2003 Lincoln Aviator

Sept. 4, 2003
Contrary to popular belief, bigger is not always better. The proof? The new 2003 Lincoln Aviator.

Contrary to popular belief, bigger is not always better. The proof? The new . As the full-sized Lincoln Navigator SUV's newest and only sibling, the Aviator is for those who prefer their SUVs smaller but still luxurious and amply powered.

The Aviator carries a 4.6-liter V8 that provides 302 hp at 5,750 rpm and 300 lb-ft of torque at 3,250 rpm, linked to a five-speed automatic. The engine puts out plenty of power whether maneuvering around slower-moving vehicles on the highway or Sunday drivers on city streets.

The SUV rides on a four-wheel independent suspension comprised of coil springs, monotube dampers, and stabilizer bars, with 17-in. wheels and tires. The suspension soaks up road imperfections with little or no impact to the driver or passengers. Speed-sensitive, variable-assist rack-and-pinion steering gives the Aviator carlike handling, taking corners smoothly and adeptly. Quick stops are possible thanks to four-wheel disc brakes with 13-in. ventilated rotors and twin-piston calipers up front and 12.6-in. rotors and single-piston calipers in the back. ABS and electronic brake-force distribution are also standard. The Aviator comes in four and two-wheel-drive versions. An optional AdvanceTrac traction and stability system is available on all-wheel-drive models.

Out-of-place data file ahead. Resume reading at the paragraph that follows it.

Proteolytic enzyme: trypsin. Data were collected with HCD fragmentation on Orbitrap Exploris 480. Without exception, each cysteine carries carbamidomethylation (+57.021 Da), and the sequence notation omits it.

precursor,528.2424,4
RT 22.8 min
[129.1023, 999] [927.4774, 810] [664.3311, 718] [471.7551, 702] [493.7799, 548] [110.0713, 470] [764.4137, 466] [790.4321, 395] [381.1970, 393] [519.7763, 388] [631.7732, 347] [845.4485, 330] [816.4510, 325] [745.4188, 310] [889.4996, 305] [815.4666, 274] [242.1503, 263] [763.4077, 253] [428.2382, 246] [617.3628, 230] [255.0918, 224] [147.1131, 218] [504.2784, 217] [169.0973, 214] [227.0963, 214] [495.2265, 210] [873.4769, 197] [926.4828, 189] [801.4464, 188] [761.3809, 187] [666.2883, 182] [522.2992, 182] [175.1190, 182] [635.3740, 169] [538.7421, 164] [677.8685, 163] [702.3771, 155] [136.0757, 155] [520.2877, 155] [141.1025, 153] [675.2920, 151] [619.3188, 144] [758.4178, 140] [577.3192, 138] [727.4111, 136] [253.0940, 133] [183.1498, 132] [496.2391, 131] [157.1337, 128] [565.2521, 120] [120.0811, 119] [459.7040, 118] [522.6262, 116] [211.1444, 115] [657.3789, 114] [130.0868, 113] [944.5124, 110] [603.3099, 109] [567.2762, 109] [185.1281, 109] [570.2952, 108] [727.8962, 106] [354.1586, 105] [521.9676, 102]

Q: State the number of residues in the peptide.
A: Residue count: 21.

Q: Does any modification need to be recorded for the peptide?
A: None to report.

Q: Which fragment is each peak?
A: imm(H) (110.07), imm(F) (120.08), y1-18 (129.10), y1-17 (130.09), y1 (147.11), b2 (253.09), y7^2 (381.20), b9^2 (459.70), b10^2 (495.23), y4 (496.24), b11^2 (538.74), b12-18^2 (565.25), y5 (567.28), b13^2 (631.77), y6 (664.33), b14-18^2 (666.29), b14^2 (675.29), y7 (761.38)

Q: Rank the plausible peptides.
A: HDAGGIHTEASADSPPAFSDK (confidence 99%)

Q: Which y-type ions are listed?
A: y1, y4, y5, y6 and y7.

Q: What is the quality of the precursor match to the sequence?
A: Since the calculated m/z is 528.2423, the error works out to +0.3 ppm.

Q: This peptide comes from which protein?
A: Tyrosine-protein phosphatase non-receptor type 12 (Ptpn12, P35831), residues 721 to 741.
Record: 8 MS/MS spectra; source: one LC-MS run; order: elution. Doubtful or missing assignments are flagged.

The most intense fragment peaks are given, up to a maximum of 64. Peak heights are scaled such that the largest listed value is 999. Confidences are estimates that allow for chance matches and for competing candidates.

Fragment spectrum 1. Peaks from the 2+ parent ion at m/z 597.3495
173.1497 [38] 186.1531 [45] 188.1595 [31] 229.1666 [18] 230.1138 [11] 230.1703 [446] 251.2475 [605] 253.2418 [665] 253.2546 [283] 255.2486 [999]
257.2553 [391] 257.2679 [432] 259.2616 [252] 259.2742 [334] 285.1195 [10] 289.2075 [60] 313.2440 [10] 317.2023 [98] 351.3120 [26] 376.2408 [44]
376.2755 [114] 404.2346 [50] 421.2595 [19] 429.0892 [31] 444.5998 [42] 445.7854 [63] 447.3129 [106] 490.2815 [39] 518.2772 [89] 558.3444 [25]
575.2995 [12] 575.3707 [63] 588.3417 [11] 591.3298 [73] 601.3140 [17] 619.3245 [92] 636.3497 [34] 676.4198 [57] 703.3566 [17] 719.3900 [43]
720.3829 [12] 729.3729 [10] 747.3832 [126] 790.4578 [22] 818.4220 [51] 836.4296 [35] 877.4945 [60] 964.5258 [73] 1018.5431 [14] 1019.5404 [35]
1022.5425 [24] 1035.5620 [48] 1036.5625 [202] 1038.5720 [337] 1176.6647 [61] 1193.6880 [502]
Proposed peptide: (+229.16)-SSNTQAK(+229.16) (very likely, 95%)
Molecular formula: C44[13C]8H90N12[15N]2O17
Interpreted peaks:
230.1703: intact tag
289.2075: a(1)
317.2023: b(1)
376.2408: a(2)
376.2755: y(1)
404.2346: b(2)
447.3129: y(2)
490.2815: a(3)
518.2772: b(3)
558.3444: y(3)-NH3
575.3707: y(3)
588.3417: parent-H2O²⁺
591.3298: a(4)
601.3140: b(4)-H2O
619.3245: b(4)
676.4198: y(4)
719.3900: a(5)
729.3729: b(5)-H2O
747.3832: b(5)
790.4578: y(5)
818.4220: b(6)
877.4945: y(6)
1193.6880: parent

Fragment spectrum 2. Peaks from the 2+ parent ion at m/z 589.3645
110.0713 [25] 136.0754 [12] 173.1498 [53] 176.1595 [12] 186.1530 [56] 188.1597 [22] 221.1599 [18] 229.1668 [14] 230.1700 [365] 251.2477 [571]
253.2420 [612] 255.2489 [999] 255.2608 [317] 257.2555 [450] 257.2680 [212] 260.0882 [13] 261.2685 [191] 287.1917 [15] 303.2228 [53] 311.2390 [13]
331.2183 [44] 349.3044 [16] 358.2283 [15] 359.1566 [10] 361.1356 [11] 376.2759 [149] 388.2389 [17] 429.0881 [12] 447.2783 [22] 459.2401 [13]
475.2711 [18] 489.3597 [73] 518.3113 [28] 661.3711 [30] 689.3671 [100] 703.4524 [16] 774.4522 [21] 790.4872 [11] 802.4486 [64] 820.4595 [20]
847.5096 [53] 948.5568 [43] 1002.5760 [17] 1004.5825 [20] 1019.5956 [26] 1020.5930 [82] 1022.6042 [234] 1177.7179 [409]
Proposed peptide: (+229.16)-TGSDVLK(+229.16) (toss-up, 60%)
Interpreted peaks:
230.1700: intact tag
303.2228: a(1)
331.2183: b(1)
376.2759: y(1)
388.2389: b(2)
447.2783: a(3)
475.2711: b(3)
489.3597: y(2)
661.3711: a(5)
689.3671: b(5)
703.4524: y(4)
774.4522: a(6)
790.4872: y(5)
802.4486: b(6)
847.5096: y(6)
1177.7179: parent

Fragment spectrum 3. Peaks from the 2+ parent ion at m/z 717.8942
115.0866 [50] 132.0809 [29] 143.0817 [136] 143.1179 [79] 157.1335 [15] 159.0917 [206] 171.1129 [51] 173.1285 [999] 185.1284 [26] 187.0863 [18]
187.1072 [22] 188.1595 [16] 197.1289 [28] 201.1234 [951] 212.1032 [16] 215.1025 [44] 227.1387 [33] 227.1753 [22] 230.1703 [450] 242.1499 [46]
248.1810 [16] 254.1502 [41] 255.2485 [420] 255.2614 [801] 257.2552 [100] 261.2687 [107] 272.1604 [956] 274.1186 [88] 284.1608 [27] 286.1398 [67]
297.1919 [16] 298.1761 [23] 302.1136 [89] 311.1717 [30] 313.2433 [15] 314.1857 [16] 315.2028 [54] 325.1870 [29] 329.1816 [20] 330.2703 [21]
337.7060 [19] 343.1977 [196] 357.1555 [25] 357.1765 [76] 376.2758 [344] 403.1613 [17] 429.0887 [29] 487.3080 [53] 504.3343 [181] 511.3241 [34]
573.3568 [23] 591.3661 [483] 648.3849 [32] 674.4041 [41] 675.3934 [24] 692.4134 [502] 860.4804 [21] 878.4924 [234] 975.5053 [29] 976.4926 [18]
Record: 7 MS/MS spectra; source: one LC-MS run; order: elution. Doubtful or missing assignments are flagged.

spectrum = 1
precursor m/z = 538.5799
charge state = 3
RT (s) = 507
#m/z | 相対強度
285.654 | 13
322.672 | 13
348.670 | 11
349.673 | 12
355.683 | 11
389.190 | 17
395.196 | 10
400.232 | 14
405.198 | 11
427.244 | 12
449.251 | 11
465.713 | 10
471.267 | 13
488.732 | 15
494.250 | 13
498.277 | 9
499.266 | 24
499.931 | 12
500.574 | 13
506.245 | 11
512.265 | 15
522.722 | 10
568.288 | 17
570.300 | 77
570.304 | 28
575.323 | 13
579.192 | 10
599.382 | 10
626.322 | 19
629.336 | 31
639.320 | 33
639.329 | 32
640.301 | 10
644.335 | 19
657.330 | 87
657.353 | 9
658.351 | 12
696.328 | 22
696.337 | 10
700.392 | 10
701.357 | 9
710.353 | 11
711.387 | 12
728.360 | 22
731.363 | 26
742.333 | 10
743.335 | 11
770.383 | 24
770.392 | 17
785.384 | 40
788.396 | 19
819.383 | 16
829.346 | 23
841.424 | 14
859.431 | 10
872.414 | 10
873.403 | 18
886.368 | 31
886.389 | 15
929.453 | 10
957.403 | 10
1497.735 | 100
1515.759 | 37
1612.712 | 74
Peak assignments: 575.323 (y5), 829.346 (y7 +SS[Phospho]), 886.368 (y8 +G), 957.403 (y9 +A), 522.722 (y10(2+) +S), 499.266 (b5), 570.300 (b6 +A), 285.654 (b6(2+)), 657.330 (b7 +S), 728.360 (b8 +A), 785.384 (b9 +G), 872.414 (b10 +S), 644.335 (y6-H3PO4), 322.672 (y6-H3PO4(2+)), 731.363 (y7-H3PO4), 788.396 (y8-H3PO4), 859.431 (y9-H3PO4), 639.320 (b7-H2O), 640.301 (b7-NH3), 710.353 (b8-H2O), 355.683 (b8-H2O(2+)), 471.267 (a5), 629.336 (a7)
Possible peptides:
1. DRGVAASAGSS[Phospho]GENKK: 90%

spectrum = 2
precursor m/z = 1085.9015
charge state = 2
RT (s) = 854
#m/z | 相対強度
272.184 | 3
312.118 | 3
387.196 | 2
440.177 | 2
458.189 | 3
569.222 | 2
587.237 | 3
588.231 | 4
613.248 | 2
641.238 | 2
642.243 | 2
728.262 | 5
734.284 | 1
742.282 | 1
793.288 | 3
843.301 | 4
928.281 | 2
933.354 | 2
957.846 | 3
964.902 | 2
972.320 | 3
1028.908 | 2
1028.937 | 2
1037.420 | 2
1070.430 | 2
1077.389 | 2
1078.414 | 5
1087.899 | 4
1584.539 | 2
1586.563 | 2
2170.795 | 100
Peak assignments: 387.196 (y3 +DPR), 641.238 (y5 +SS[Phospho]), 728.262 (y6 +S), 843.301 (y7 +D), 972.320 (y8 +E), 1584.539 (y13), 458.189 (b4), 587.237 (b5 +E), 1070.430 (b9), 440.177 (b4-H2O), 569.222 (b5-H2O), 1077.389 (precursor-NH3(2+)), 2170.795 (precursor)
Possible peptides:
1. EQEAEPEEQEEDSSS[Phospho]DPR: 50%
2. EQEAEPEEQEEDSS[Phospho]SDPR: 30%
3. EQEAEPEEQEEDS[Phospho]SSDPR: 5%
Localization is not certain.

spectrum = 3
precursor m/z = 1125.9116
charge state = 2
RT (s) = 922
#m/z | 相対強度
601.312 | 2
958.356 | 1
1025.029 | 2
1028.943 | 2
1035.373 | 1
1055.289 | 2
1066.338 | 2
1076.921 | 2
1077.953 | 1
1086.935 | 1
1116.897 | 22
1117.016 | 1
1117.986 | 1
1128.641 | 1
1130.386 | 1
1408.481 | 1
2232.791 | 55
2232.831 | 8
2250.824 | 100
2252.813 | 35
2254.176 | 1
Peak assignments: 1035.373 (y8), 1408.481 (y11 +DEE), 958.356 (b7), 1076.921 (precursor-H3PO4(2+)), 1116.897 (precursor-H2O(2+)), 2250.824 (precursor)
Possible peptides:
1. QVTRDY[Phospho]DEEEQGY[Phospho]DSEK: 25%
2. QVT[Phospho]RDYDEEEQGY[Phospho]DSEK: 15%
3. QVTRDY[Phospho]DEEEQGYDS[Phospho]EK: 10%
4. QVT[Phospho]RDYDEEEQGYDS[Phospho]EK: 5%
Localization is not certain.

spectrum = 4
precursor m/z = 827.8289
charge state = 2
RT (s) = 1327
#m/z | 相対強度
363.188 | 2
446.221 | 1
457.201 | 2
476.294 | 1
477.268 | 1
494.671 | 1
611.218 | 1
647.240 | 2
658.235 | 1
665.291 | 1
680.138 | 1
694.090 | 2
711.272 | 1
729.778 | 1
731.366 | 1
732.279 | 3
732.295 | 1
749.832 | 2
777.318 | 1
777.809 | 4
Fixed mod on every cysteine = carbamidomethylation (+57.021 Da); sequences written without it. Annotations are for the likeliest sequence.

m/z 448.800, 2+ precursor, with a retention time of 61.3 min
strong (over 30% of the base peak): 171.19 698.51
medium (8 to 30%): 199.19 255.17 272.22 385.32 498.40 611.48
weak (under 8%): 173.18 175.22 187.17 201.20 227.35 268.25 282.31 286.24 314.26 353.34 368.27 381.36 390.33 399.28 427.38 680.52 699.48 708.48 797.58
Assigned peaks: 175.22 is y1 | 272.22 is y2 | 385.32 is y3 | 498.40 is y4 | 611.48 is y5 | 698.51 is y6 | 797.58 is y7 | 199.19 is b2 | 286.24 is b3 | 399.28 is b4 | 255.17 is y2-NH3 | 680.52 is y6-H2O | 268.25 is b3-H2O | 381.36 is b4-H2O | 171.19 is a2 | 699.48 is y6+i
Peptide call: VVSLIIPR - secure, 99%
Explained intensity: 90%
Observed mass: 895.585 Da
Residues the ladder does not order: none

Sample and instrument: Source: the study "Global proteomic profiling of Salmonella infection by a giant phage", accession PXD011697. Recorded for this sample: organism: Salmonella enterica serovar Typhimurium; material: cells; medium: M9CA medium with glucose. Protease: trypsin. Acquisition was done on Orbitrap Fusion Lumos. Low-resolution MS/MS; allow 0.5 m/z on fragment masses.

The Aviator is more than a foot shorter than the Navigator, yet it packs in three rows of seats with plenty of legroom. The third-row seat folds flat, opening up 40.2 ft3 and the opportunity to haul a few bags of mulch and landscaping stones with room to spare.

The Aviator comes in two Series: Luxury and Premium. Our Premium Series Aviator was well-stocked with amenities, including heated and cooled seats; six-way power-adjustable driver and front passenger seats with power lumbar support and memory setting for the driver's seat, side mirrors, brake, and accelerator pedals; and a premium sound system with an in-dash six-disc CD changer. The interior is decked out in leather, burl walnut, and satin nickel accents. Deep pockets on the driver and passenger doors and a roomy center console keep your necessities out of sight. Optional equipment included a $1,515 power moonroof and Class III towing package ($295). One feature worth mentioning is the side mirrors. When reversing, the side mirrors dip down to give you a clearer rear view. The mirrors move back to their original position once the vehicle shifts into drive.

The Aviator carries a 22.5-gallon gas tank that requires 91-premium fuel, and is a fairly light sipper. I averaged nearly 300 miles on a single tank of gas. Also, safety hasn't been ignored. The Aviator carries dual-stage front air bags, safety-belt pretensioners, load-limiting retractors, and side-curtain air bags. Base price for the Aviator is $45,865. Add on destination and option charges and you're looking at a $47,675 bottom line. If you're in the market for a midsized luxury SUV, the Aviator is the ticket.

-Sherri Koucky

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